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Red and processed meat and colorectal cancer incidence: meta-analysis of prospective studies.

Abstract

BACKGROUND

The evidence that red and processed meat influences colorectal carcinogenesis was judged convincing in the 2007 World Cancer Research Fund/American Institute of Cancer Research report. Since then, ten prospective studies have published new results. Here we update the evidence from prospective studies and explore whether there is a non-linear association of red and processed meats with colorectal cancer risk.

METHODS AND FINDINGS

Relevant prospective studies were identified in PubMed until March 2011. For each study, relative risks and 95% confidence intervals (CI) were extracted and pooled with a random-effects model, weighting for the inverse of the variance, in highest versus lowest intake comparison, and dose-response meta-analyses. Red and processed meats intake was associated with increased colorectal cancer risk. The summary relative risk (RR) of colorectal cancer for the highest versus the lowest intake was 1.22 (95% CI  =  1.11-1.34) and the RR for every 100 g/day increase was 1.14 (95% CI  =  1.04-1.24). Non-linear dose-response meta-analyses revealed that colorectal cancer risk increases approximately linearly with increasing intake of red and processed meats up to approximately 140 g/day, where the curve approaches its plateau. The associations were similar for colon and rectal cancer risk. When analyzed separately, colorectal cancer risk was related to intake of fresh red meat (RR(for 100 g/day increase)  =  1.17, 95% CI  =  1.05-1.31) and processed meat (RR (for 50 g/day increase)  =  1.18, 95% CI  =  1.10-1.28). Similar results were observed for colon cancer, but for rectal cancer, no significant associations were observed.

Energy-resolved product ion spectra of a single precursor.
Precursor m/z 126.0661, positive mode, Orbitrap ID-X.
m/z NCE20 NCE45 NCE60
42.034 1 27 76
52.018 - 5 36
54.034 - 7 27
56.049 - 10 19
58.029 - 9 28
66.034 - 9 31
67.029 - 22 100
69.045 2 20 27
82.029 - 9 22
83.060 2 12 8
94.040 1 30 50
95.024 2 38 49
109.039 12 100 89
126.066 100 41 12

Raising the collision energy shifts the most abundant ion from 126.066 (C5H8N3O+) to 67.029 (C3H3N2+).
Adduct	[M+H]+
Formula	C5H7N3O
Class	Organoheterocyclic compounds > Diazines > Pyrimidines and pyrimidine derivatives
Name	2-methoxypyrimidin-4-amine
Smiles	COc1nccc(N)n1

CONCLUSIONS

High intake of red and processed meat is associated with significant increased risk of colorectal, colon and rectal cancers. The overall evidence of prospective studies supports limiting red and processed meat consumption as one of the dietary recommendations for the prevention of colorectal cancer.